Airbnb engaged me to design the brand and large-scale environmental graphics for a pop-up park that took up a city block in Austin during SXSW. I led brand design, production, and execution across all deliverables (including unique elements like seed packets, playground games, and a large-scale weaving in chainlink fence) and was the main coordinator among all designers, producers, and contractors on the project.
Completed at Tomorrow Partners
Role: Supporting illustrator
Lead illustrator, designer: Astra Sodarsono
Art direction, additional illustration: Carl Bender
The State Department approached Tomorrow Partners to create an infographic celebrating Hillary Clinton's tenure as Secretary of State. The piece focused on the successful Global Partnership Initiative (GPI), a flagship program which took a new approach to diplomacy, cultivating new partnerships around the globe.
With bold colors and a timeless visual vernacular, we distilled the complex initiatives, facts, and impact figures into a clear, engaging graphic story both digital and print formats. The result is a bright, expressive view into the Department of State's innovative progress.
Everybody's Inside is a series of stories, memories, and thoughts collected during a three month Art Farm Residency on Oregon Country Farm. These stories are represented by several sentimental objects – hand-spun honey, a marble, feathers, for example – saved during my time in Oregon. This exhibition served as a semi-narrative guide to the objects, the stories they represent, and the friends that the stories are centered around.
My time in Oregon was as much about solitude and personal challenge as it was about celebrating the community of farmers, artists, food lovers, and weirdos that made my Residency what it was.
Valerie Casey of the Designers Accord approached me to design the 100th issue of Design for All, a social impact design publication based in India. The issue, entitled, "Where Can Design Have the Greatest Impact in the Next Five Years?" features essays from ten brilliant women designers. I took a minimal design approach, using energetic hits of color and spare imagery to provide subtle emphasis to salient, inspiring pieces of writing. You can read the full issue here.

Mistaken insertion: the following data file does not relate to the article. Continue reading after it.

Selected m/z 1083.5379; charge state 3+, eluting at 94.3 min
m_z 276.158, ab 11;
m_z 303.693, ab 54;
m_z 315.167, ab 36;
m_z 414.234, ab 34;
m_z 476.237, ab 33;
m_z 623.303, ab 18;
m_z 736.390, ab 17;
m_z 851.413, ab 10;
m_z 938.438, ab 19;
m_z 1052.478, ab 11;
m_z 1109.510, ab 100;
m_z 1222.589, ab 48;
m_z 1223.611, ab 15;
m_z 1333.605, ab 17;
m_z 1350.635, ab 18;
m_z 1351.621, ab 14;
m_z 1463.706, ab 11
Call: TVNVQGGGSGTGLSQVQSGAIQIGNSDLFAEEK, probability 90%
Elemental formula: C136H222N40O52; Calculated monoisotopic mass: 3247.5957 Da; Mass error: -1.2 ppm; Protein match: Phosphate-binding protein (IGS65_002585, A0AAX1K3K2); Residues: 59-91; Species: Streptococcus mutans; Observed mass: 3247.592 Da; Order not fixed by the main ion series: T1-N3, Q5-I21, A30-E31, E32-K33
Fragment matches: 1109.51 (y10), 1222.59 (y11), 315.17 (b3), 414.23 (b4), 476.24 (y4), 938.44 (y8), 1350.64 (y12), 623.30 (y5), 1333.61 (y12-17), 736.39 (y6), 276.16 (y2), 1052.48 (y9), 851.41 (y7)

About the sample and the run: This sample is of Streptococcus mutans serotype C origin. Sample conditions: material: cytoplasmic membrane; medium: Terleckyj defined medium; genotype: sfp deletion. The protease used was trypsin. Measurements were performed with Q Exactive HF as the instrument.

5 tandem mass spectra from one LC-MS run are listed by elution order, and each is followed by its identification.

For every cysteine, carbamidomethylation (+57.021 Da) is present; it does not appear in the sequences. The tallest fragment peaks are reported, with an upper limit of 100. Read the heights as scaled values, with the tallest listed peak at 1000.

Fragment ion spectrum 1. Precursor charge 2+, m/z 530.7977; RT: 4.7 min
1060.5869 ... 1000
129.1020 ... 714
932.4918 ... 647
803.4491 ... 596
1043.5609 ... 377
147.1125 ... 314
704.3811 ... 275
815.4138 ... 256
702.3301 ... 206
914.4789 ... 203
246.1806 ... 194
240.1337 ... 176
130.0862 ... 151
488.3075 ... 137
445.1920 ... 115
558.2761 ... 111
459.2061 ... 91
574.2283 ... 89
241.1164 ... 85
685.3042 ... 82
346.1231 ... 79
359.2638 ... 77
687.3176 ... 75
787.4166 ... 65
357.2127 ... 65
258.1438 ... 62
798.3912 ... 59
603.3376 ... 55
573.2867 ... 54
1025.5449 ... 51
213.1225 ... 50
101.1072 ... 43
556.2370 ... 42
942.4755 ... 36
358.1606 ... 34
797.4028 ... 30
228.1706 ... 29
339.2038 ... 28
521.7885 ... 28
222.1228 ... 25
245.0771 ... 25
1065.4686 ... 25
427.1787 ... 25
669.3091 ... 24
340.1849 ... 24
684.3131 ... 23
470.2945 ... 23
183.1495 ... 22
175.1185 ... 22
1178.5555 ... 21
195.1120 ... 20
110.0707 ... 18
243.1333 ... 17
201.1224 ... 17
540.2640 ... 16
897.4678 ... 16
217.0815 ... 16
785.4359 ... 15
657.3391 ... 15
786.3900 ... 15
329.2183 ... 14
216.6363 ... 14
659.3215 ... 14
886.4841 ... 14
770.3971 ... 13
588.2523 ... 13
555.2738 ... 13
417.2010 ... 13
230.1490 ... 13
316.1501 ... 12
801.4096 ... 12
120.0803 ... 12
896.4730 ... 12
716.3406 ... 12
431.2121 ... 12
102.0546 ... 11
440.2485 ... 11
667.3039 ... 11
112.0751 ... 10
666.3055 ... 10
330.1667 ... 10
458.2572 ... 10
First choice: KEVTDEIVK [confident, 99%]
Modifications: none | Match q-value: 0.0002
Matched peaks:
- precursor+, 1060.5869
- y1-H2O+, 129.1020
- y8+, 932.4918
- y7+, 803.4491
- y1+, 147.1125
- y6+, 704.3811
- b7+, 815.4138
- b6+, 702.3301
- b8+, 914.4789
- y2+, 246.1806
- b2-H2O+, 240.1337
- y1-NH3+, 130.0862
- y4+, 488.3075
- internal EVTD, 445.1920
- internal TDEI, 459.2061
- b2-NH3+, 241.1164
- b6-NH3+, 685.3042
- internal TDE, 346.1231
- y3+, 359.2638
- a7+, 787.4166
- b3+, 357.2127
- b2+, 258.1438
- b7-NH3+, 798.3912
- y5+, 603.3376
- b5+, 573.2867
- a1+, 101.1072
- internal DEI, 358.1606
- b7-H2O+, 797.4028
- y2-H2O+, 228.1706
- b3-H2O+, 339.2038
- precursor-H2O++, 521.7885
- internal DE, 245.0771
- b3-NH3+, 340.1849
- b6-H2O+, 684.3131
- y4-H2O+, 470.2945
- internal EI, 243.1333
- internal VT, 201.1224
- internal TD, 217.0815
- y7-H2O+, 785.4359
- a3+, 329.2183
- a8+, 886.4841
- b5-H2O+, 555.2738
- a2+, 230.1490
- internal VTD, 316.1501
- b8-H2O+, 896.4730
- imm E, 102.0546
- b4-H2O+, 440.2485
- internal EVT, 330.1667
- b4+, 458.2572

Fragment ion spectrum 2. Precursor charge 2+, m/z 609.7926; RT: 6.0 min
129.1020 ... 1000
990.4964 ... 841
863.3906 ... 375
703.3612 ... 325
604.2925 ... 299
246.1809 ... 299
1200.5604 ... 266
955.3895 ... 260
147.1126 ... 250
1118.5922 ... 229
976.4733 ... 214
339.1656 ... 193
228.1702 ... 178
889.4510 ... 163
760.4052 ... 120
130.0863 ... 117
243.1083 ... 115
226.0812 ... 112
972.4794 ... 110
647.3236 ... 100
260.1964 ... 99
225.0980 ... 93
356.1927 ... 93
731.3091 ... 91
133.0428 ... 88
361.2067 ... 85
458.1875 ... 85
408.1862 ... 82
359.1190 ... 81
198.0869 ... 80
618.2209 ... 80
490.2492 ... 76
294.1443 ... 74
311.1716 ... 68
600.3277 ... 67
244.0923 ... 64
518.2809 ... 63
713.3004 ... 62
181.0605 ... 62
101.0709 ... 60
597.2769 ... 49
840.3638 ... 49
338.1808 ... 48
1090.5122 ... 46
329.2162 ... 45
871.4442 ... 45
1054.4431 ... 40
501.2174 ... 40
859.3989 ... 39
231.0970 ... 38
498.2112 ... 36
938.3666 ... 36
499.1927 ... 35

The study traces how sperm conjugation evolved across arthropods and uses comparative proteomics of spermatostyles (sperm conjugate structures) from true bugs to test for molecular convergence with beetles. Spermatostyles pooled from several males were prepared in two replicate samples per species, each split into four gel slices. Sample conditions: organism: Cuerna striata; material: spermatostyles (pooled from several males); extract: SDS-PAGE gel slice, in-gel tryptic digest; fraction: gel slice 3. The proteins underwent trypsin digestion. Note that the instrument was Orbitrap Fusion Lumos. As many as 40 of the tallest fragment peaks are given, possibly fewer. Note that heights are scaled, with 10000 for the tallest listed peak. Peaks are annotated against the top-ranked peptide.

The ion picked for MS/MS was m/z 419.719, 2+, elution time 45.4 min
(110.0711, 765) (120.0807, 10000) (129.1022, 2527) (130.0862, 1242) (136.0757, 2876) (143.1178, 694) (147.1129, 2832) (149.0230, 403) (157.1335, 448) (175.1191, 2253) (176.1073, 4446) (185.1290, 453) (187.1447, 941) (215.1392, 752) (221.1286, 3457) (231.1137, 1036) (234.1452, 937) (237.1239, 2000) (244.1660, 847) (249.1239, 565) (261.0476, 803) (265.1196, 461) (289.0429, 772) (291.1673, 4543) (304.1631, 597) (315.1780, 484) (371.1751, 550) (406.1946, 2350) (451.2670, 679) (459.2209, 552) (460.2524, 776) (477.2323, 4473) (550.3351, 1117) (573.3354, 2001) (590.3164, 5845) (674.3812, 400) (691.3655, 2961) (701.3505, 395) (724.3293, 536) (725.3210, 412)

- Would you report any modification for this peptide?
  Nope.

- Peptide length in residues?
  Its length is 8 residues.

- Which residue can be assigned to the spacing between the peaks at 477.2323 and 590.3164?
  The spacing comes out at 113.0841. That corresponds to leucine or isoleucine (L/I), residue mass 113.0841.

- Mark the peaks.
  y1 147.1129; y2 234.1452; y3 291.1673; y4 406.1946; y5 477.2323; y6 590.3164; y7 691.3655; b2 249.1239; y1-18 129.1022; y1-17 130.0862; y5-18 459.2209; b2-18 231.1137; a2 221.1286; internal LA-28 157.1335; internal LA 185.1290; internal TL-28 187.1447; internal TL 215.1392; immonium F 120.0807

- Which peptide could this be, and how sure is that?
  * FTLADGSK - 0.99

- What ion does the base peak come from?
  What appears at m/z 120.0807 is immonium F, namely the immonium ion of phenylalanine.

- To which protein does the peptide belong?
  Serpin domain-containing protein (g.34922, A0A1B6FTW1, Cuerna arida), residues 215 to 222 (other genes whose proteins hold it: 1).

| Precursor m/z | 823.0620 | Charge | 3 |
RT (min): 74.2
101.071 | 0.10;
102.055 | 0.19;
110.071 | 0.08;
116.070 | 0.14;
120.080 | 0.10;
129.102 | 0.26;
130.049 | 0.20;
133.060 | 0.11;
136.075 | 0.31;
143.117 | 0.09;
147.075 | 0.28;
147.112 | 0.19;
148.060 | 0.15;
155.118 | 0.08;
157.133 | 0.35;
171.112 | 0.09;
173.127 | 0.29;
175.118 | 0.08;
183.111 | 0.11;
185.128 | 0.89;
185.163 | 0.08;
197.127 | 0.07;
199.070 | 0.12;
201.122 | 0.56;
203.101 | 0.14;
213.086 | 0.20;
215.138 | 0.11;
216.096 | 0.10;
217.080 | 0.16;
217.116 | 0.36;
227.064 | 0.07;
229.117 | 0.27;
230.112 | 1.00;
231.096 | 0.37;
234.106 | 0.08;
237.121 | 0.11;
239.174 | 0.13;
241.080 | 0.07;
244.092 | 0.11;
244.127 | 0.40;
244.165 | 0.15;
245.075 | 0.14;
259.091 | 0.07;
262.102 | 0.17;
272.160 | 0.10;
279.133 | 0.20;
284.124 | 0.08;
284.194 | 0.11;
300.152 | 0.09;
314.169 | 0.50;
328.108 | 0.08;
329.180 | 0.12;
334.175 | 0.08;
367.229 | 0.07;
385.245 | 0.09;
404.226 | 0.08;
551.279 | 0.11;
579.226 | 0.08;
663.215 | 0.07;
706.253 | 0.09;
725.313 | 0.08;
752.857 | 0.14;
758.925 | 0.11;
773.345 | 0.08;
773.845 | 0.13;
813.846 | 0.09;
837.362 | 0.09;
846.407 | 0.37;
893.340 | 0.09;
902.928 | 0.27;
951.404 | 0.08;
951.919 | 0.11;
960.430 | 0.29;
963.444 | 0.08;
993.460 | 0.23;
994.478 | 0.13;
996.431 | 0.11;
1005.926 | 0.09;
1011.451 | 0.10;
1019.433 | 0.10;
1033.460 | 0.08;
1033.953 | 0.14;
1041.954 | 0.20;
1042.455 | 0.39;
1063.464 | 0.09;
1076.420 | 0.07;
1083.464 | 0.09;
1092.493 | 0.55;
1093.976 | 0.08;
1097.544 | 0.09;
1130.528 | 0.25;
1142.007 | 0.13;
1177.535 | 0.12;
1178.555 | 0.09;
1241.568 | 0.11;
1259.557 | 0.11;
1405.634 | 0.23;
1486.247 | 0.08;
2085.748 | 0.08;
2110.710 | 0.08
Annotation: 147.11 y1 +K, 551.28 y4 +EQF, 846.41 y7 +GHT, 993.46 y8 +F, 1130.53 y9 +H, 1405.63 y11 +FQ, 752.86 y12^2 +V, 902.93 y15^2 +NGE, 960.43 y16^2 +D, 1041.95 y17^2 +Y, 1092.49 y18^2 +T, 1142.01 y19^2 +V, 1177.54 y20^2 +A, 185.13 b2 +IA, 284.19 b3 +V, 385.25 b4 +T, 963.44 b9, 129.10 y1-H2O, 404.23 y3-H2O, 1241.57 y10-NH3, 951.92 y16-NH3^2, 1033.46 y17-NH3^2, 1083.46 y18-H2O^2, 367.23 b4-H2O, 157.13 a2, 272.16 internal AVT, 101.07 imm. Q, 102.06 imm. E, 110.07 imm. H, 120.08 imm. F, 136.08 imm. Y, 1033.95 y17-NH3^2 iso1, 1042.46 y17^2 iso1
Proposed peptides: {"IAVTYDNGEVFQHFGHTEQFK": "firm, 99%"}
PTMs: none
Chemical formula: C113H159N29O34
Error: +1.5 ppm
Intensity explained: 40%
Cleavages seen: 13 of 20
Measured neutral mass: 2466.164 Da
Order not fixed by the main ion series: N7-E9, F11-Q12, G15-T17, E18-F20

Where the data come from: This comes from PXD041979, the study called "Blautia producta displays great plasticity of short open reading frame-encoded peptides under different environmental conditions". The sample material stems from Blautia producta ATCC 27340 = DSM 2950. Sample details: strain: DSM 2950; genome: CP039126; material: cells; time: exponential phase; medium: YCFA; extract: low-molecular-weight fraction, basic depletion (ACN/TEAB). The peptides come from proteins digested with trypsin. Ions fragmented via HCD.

Photographer and artist Todd Selby has made a beautiful career of documenting the spaces of the creative, famous, eccentric, reclusive, and interesting. Todd stayed in Airbnb listings in five cities worldwide with hosts as diverse as his regular subjects.
Airbnb reached out to me to create a microsite presenting the fruits of the collaboration. My approach celebrates Todd's spontaneous, exploratory style, inviting the user to uncover delightful little surprises in a format reminiscent of an analog photo album.
The Epicenter is a community-based housing organization situated in the desert of Green River, Utah. Among countless duties, the Epicenter helps homeowners and renters apply to various programs and supports operations local community center.
I was one of the first Frontier Fellows to visit Green River. I stayed for a whirlwind three weeks. During that time, I created the Epicenter's brand, identity, and designed environmental graphics for the beautiful Epicenter building. I found and commissioned a local artist to hand-paint the signage on the South wall of the building. The message on the wall, "You Are Here," is visible from the train just a few hundred yards away. In addition to brand collateral, I helped write organizational workflows and also organized a talent show for staff members and visiting NCCC members.
While completing an artist-in-residence position with Art Farm, I opted to design and develop a quick (two-day turnaround) fluid informational site for the program. I used design process material and documentary photographs combined with surprising interaction techniques to convey the oddball, joyful nature of the residency and the people who keep it going.